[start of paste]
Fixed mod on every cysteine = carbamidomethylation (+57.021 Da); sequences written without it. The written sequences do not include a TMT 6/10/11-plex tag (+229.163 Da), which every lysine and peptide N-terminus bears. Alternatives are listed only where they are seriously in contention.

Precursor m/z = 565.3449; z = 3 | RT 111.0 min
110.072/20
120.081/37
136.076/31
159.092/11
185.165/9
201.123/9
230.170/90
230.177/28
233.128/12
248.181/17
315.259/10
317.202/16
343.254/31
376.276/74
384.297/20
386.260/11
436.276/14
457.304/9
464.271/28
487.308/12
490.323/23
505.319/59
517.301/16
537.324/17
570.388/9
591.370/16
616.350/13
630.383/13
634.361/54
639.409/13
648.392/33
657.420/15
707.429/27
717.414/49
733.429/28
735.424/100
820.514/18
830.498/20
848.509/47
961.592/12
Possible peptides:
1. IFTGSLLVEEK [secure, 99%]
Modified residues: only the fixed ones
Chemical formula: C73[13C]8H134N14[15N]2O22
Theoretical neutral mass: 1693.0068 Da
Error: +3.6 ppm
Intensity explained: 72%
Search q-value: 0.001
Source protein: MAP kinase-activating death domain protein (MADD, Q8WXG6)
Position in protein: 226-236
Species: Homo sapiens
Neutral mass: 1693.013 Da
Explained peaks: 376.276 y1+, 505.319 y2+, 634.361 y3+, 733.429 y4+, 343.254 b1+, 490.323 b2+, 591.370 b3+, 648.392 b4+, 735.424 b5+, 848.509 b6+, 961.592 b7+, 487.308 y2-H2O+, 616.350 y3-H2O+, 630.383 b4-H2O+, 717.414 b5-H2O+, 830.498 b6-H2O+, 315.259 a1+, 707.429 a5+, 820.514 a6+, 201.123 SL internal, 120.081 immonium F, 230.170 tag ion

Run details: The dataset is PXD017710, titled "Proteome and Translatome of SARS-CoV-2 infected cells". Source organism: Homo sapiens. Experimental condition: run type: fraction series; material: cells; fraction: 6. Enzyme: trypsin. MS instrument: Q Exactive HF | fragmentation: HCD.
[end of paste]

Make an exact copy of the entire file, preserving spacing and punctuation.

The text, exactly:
Fixed mod on every cysteine = carbamidomethylation (+57.021 Da); sequences written without it. The written sequences do not include a TMT 6/10/11-plex tag (+229.163 Da), which every lysine and peptide N-terminus bears. Alternatives are listed only where they are seriously in contention.

Precursor m/z = 565.3449; z = 3 | RT 111.0 min
110.072/20
120.081/37
136.076/31
159.092/11
185.165/9
201.123/9
230.170/90
230.177/28
233.128/12
248.181/17
315.259/10
317.202/16
343.254/31
376.276/74
384.297/20
386.260/11
436.276/14
457.304/9
464.271/28
487.308/12
490.323/23
505.319/59
517.301/16
537.324/17
570.388/9
591.370/16
616.350/13
630.383/13
634.361/54
639.409/13
648.392/33
657.420/15
707.429/27
717.414/49
733.429/28
735.424/100
820.514/18
830.498/20
848.509/47
961.592/12
Possible peptides:
1. IFTGSLLVEEK [secure, 99%]
Modified residues: only the fixed ones
Chemical formula: C73[13C]8H134N14[15N]2O22
Theoretical neutral mass: 1693.0068 Da
Error: +3.6 ppm
Intensity explained: 72%
Search q-value: 0.001
Source protein: MAP kinase-activating death domain protein (MADD, Q8WXG6)
Position in protein: 226-236
Species: Homo sapiens
Neutral mass: 1693.013 Da
Explained peaks: 376.276 y1+, 505.319 y2+, 634.361 y3+, 733.429 y4+, 343.254 b1+, 490.323 b2+, 591.370 b3+, 648.392 b4+, 735.424 b5+, 848.509 b6+, 961.592 b7+, 487.308 y2-H2O+, 616.350 y3-H2O+, 630.383 b4-H2O+, 717.414 b5-H2O+, 830.498 b6-H2O+, 315.259 a1+, 707.429 a5+, 820.514 a6+, 201.123 SL internal, 120.081 immonium F, 230.170 tag ion

Run details: The dataset is PXD017710, titled "Proteome and Translatome of SARS-CoV-2 infected cells". Source organism: Homo sapiens. Experimental condition: run type: fraction series; material: cells; fraction: 6. Enzyme: trypsin. MS instrument: Q Exactive HF | fragmentation: HCD.